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Beginning in 1920, paralleling Hitler's rise to power, and encompassing World War II, Bleva Plain's new novel weaves the threads of history into a brilliant tapestry. As vivid events plunge the world into a dizzying vortex of change, an unforgettable American Family must summon up extraordinary courage to face birth, death, murder, illicit passion, and a great tragedy... and one passionate man must fight his own war against evil—a war that can be won only with honor, integrity, and love.
About the Author
Belva Plain captured readers' hearts with her first novel, Evergreen, which Delacorte published more than 30 years ago. It topped the New York Times best-seller list for 41 weeks and aired as an NBC-TV miniseries. In total, more than 20 of her books have been New York Times best sellers.
Before becoming a novelist, Belva Plain wrote short stories for many major magazines, but taking care of a husband and three children did not give her the time to concentrate on the novel she had always wanted to write. When she looked back and said she didn't have the time, she felt as though she had been making excuses. In retrospect, she said, "I didn't make the time." But, she reminded us, during the era that she was raising her family, women were supposed to concentrate only on their children. Today 30 million copies of her books are in print.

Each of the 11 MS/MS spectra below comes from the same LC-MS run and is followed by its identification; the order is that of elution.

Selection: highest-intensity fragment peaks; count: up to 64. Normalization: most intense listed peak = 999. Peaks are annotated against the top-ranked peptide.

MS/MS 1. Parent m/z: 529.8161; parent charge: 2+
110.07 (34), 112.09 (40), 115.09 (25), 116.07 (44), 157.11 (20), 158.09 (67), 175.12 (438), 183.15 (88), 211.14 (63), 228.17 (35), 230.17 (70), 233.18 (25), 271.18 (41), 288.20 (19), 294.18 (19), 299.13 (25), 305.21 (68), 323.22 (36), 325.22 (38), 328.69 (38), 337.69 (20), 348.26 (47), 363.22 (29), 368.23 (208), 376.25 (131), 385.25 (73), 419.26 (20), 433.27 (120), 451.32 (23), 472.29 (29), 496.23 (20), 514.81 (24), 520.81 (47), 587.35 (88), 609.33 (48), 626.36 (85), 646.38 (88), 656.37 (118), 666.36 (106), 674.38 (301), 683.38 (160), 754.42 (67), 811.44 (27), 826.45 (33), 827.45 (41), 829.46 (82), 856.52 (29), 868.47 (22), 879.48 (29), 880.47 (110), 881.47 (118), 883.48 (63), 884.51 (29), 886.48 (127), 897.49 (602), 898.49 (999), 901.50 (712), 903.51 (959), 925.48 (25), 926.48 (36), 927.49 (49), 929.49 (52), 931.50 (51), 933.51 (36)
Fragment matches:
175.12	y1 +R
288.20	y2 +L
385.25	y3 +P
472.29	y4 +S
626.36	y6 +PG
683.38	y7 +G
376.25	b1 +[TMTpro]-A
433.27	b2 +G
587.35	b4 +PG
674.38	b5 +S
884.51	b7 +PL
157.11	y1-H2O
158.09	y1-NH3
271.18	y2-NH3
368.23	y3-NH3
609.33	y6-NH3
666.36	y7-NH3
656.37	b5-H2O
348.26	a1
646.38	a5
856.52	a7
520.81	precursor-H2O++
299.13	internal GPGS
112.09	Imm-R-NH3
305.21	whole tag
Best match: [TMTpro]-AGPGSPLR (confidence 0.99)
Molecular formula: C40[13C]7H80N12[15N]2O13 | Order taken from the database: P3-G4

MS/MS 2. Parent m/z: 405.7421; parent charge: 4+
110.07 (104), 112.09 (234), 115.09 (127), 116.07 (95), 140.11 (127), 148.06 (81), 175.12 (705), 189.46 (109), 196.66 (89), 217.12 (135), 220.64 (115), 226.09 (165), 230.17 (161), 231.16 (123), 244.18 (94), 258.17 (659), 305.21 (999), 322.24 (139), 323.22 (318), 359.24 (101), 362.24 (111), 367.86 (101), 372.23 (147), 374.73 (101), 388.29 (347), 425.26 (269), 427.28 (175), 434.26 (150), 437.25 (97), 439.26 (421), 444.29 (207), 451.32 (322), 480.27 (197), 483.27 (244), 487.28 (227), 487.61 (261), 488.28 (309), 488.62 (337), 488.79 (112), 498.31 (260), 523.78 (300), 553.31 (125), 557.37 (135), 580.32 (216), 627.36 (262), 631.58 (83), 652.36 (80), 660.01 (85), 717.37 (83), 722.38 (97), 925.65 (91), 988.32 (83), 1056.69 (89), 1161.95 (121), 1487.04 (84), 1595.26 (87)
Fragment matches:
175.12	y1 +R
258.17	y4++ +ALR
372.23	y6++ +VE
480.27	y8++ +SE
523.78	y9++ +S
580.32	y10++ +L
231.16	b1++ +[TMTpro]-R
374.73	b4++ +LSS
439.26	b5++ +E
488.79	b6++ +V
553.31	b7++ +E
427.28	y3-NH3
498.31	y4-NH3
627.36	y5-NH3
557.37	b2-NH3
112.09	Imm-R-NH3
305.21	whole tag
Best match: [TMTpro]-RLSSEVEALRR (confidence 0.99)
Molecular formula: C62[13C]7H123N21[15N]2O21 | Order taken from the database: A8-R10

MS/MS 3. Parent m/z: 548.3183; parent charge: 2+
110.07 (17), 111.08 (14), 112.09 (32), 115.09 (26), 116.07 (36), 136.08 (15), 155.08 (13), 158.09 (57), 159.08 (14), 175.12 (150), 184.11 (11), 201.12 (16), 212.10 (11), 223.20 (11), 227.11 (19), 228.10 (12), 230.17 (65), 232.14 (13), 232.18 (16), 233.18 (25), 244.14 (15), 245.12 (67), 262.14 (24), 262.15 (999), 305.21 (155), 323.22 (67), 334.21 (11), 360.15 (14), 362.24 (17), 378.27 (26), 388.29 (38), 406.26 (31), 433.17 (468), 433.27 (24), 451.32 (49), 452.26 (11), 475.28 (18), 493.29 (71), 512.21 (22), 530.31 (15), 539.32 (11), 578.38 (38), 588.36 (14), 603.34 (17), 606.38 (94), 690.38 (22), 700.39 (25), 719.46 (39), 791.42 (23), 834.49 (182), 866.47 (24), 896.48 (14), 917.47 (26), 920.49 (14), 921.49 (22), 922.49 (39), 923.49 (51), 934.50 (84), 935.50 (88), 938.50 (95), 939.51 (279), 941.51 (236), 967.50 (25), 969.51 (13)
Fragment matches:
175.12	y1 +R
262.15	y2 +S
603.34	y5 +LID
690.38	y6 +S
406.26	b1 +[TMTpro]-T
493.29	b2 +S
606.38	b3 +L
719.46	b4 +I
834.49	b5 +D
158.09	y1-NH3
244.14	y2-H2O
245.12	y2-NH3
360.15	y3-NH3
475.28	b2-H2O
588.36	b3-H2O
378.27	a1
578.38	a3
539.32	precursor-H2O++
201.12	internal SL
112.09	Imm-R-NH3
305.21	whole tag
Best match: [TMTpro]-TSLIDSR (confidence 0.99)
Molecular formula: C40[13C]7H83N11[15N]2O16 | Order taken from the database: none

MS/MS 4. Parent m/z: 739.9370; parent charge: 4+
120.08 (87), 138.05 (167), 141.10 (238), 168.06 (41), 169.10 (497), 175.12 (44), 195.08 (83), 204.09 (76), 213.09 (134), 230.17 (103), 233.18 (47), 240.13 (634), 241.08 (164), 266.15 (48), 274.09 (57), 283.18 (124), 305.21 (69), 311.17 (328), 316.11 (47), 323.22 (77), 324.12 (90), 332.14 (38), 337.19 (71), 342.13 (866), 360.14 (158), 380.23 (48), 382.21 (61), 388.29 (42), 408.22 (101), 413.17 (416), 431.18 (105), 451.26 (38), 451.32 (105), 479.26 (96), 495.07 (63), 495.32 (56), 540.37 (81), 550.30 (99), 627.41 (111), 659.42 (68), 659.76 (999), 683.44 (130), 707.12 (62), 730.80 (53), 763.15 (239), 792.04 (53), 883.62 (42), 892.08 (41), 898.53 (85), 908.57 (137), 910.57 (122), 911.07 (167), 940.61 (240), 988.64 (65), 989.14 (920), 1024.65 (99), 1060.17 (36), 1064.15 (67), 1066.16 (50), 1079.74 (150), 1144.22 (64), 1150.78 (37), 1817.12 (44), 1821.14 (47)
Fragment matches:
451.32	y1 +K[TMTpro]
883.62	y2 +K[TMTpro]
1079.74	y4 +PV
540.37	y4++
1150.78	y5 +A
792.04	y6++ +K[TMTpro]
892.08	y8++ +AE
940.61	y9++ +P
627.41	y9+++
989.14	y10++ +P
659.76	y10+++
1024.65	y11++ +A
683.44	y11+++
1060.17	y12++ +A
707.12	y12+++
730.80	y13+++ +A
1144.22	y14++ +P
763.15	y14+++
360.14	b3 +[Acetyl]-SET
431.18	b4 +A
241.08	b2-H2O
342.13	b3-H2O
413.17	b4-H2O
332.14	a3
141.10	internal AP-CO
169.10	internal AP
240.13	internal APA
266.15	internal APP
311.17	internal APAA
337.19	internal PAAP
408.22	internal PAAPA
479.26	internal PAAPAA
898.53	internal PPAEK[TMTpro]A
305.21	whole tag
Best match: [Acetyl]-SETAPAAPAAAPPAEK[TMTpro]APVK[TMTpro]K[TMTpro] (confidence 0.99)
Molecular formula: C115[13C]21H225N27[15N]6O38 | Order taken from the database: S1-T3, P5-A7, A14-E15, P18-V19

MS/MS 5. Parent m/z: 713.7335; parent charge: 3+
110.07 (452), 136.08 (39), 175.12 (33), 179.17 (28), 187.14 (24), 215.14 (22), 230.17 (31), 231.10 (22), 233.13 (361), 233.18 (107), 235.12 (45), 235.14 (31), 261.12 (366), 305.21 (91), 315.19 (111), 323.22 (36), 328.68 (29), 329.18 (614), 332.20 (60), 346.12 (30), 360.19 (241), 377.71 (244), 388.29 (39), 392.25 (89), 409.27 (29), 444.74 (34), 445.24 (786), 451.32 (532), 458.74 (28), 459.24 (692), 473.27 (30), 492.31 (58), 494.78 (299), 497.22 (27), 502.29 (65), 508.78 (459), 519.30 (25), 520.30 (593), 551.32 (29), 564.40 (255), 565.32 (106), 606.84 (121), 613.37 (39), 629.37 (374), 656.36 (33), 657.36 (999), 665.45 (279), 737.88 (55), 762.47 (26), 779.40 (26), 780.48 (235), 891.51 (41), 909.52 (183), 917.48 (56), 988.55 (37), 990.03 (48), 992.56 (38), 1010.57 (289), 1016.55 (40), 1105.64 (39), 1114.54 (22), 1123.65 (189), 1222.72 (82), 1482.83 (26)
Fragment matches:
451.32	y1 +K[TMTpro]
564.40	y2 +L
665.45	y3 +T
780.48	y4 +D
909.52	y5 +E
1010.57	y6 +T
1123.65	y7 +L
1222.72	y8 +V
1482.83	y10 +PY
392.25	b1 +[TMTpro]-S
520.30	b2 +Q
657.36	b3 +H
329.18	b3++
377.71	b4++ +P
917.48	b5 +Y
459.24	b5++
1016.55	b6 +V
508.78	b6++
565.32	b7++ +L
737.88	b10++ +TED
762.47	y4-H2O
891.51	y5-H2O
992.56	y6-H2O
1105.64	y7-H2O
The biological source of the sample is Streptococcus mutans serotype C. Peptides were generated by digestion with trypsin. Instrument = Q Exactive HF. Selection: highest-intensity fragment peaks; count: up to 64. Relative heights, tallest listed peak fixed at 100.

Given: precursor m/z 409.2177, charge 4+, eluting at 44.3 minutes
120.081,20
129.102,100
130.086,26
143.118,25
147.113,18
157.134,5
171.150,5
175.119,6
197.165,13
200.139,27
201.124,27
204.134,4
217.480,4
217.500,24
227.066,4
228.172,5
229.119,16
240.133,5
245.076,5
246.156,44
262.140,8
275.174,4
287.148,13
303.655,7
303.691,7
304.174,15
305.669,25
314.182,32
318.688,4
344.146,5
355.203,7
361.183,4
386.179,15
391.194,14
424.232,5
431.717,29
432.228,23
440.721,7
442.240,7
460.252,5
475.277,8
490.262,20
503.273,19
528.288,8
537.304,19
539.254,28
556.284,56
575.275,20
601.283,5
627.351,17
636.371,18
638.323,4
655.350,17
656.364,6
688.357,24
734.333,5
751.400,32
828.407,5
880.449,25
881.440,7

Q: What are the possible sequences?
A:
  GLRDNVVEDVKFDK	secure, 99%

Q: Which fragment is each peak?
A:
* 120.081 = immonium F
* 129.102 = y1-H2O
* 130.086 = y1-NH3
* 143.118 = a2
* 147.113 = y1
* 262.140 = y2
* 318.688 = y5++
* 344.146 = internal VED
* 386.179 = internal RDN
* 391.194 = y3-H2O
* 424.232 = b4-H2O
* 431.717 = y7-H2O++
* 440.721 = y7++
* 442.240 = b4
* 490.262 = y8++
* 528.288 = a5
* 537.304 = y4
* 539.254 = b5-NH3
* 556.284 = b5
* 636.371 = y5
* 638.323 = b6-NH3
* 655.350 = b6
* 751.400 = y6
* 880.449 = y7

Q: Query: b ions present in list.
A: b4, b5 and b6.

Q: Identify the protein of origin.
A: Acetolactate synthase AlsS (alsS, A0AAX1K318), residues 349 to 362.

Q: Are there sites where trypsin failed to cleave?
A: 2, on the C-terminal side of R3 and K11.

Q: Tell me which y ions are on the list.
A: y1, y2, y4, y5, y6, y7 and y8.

A Barnard College graduate who majored in history, Belva Plain enjoyed a wonderful marriage of more than 40 years to Irving Plain, an ophthalmologist. Widowed for more than 25 years, Ms. Plain continued to reside in New Jersey, where she and her husband had raised their family and which was still home to her nearby children and grandchildren until her death in October 2010.
Praise for Tapestry…
"Belva Plain is a talented tale-spinner with almost Dickensian ability to keep her stories going."—Philadelphia Inquirer.
"A powerful novel... another winner... Ms. Plain weaves her story like a master craftsman entwining the colorful threads of each character's life embroidered with the golden strands of historical details."—Rave Reviews